Lung Cancer Screening: Is a positive result and a diagnosis of pulmonary nodules associated with a negative psychological impact?

Talk Code: 
Marcia Clark
Kavita Vedhara, Denise Kendrick
Author institutions: 
University of Nottingham


Lung cancer screening is currently recommended in the USA as it has been shown to potentially reduce lung cancer mortality by 20%. It is not yet part of routine care in the UK, and it is important to ensure that any benefits outweigh the harms prior to implementation, including psychological harms. Screening results in incidental findings, such as pulmonary nodules, whose diagnosis may also have a negative psychological impact. This study aims to assess psychological responses following a positive blood test (Early CDT®-Lung test) for early detection of lung cancer and a CT scan and subsequent diagnosis of pulmonary nodules within a UK population.


Participants (n=337) in the Early Cancer Detection Test – Lung Cancer Scotland Study (ECLS Study) randomised controlled trial who had a positive Early CDT®-Lung test were invited to participate in a nested psychological outcomes study. Those agreeing to participate completed questionnaires measuring psychological responses (thoughts, perceptions and affect) at baseline and 1, 3 and 6 months post trial recruitment. This was in addition to a chest x ray and 6-monthly CT scanning for 2 years. Changes in psychological outcomes over time were assessed using multilevel modelling and will be compared between participants with a new diagnosis of pulmonary nodules on their first CT scan and those without.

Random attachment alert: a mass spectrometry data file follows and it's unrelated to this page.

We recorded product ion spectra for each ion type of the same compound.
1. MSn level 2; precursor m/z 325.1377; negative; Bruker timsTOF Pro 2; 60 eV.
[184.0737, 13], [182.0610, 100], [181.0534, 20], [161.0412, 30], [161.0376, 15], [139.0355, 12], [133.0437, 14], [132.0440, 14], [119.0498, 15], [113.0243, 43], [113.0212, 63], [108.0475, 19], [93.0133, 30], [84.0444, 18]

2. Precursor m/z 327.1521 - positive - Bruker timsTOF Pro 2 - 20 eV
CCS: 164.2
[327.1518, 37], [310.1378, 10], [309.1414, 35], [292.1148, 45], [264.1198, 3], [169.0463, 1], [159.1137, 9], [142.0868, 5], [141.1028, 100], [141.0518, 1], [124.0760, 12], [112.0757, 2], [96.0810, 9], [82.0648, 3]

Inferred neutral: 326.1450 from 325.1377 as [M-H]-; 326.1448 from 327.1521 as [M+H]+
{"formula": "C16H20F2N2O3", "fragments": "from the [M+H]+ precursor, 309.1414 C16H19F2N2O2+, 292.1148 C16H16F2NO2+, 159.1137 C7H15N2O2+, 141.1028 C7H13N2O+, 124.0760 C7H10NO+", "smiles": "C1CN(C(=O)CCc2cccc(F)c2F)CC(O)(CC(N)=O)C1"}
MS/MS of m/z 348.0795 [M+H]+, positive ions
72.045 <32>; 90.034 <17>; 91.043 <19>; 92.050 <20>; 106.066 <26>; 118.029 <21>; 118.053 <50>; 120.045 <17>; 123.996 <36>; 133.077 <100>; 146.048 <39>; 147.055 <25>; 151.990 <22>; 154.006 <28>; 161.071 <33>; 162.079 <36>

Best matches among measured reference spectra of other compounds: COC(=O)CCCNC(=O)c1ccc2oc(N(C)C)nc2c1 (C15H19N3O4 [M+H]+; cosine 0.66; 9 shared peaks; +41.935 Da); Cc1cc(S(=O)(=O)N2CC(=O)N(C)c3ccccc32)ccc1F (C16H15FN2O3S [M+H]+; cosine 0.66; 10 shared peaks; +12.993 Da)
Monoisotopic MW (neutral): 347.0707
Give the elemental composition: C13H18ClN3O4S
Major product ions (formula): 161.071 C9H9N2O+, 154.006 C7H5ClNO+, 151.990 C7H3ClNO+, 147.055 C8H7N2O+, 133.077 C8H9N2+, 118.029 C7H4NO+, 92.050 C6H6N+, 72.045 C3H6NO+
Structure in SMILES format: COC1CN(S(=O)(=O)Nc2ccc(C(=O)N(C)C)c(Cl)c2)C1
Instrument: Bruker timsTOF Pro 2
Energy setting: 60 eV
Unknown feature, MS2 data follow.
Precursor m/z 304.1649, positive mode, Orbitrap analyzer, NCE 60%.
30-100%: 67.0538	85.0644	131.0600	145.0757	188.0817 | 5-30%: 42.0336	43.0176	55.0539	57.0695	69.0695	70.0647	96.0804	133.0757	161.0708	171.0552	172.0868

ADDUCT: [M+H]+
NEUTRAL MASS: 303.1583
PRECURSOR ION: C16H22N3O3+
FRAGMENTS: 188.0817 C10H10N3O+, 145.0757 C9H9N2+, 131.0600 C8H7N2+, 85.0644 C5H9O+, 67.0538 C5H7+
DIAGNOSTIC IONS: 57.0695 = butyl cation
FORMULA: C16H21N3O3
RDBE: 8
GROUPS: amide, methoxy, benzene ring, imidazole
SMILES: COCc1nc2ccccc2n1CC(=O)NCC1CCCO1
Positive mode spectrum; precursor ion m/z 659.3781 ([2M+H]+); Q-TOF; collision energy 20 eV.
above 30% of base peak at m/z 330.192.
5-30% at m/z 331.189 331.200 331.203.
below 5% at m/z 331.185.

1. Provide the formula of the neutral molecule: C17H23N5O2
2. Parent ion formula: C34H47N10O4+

The overall questionnaire response rate was 93%. In the Early CDT®-Lung test positive group, compared to baseline values, positive affect was significantly (p<0.05) lower at 1, 3 and 6 months. Negative affect was significantly (p<0.05) higher at 1 and 3 months. Impact of worry, worry about getting lung cancer, anxiety about results and their perceived risk of lung cancer were significantly (p<0.05) higher at all time-points. Comparisons of changes in outcomes over time between those with and without newly diagnosed nodules will be available at the conference.


Initial findings show that participants with a positive Early CDT®-Lung test have a range of negative psychological responses at 1, 3 and 6 months compared to baseline. This emphasises the importance of assessing the psychological response to a diagnosis of pulmonary nodules, and these analyses will be presented at the conference.

Submitted by: 
Marcia Clark
Funding acknowledgement: 
This study was carried out as part of a National Institute for Health Research (NIHR) School for Primary Care Research (SPCR) funded academic clinical fellowship. The ECLS study was funded by the Chief Scientist Office and Oncimmune Ltd. The follow-up data collection was funded by University of Nottingham PhD studentships and by Oncimmune Ltd.